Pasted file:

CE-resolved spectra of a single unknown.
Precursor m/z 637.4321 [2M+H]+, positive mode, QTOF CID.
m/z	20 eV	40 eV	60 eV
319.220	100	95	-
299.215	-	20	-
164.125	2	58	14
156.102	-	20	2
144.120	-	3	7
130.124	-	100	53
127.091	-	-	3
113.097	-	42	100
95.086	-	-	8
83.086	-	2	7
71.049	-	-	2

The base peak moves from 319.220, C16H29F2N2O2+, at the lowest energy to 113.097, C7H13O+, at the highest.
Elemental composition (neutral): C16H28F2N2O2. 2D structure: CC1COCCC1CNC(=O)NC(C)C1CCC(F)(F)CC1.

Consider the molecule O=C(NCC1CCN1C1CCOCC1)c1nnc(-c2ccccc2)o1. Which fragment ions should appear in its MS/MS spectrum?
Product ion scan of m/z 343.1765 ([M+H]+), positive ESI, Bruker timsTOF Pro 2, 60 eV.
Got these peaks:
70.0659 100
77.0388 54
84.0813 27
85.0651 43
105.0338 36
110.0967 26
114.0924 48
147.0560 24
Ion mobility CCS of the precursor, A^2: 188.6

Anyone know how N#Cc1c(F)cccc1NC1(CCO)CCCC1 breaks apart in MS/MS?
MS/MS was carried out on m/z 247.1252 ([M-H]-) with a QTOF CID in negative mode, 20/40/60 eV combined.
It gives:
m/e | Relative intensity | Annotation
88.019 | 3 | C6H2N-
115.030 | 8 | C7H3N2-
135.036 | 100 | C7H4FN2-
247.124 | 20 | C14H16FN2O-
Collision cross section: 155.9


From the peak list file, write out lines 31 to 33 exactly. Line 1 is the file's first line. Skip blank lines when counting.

It gives:
m/e | Relative intensity | Annotation
88.019 | 3 | C6H2N-